While there's not much change you can make in terms of use short of just watching less TV, this highlights the importance of buying an energy-efficient model and tech type and one that's only as big as you need. If your TV or other monitors like to drop into standby mode, be aware they're still consuming power. Shut them off where you can.

Energy consumption jumps up quite a lot for bigger fridges.

fridge

3. Fridge

Model (star rating)Yearly consumptionAverage useCost to run
Samsung 458L Bottom Mount Fridge (4 stars)330kWh24/7, all year$92.40 per year

Fridges are another example of why capacity is such an important choice. Energy consumption jumps up quite a lot for bigger fridges. Because they're always on you want to make sure you're utilising most of the space in it to avoid chewing unnecessary power. A good yardstick is that if your fridge is regularly less than two-thirds full, it's too big.

Efficiency, as always, is crucial. Energy Rating estimates that every extra star saves you 23% on running costs.

dryer

4. Clothes dryer

Model (star rating)Yearly consumptionAverage useCost to run
Esatto 7kg Condenser Dryer (2 stars)314kWhOne full load per week$87.92 per year

This cost assumes you do one load per week – if you tend to need to run a couple, costs can balloon pretty fast. You might also notice that this clothes dryer's efficiency is a measly 2 stars. Dryer technology makes an incredible difference. Heat pump dryers, for example, are vastly more efficient (usually up around 7 stars) and can cost one third as much to run.

The Energy Rating calculator estimates that each extra star on a dryer will save you 15% off of its running costs. You can also aim for models with auto-sensors that avoid over-drying.

dishwasher

5. Dishwasher

Model (star rating)Yearly consumptionAverage useCost to run
Bosch Serie 4 Under Bench Dishwasher (4 stars)230kWhSeven uses per week at the "normal" setting$64.40 per year (excluding water costs)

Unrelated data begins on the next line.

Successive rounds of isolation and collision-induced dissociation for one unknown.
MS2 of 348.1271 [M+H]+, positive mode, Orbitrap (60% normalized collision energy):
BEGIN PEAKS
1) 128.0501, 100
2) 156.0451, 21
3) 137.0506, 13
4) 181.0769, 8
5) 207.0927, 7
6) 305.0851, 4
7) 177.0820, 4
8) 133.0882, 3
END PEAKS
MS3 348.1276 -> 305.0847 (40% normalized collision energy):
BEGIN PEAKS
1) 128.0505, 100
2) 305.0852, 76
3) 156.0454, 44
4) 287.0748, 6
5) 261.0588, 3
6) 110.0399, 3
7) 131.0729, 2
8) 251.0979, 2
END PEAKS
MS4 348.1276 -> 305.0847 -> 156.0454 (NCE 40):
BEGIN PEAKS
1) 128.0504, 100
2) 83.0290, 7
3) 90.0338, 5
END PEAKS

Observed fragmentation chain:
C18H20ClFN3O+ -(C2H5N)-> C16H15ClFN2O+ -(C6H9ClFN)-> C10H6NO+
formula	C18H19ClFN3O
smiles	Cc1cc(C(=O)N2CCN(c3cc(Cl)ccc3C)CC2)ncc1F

This last spot on the list is a toss-up between dishwashers and washing machines. Both are pretty similar in how they operate and both can have their power consumption reduced more or less in the same way. The most important thing is to not buy a larger machine than you need.

Rather than running several half loads, try and run full loads where possible. Use hot washes sparingly – normal washes for a dishwasher or cold washes for a washing machine can help cut down on water heating costs. Reducing use for these appliances is doubly effective and your water bill will drop, too.

How do I determine the energy efficiency of an appliance?

The more efficient a particular appliance is, the less power it will consume. Energy efficiency is determined by standardised testing, meaning you can make comparisons based on the red, yellow and black "Energy Rating" sticker on all appliances. Here's how it works:

  • Capacity. Higher capacity appliances use more energy. To make a meaningful comparison, ensure you're comparing things with the same capacity. A fridge that's far more efficient but twice the size of another one will still cost you more to run overall.
  • Star rating. More stars means more efficient. Most appliances only go up to 6, but with energy efficiency continuing to rise some appliances can have up to 10 stars.
  • Energy consumption. This number, found in the middle of the label, tells you how much power in kWh an appliance will chew through per year on average. This is the most important figure in determining costs.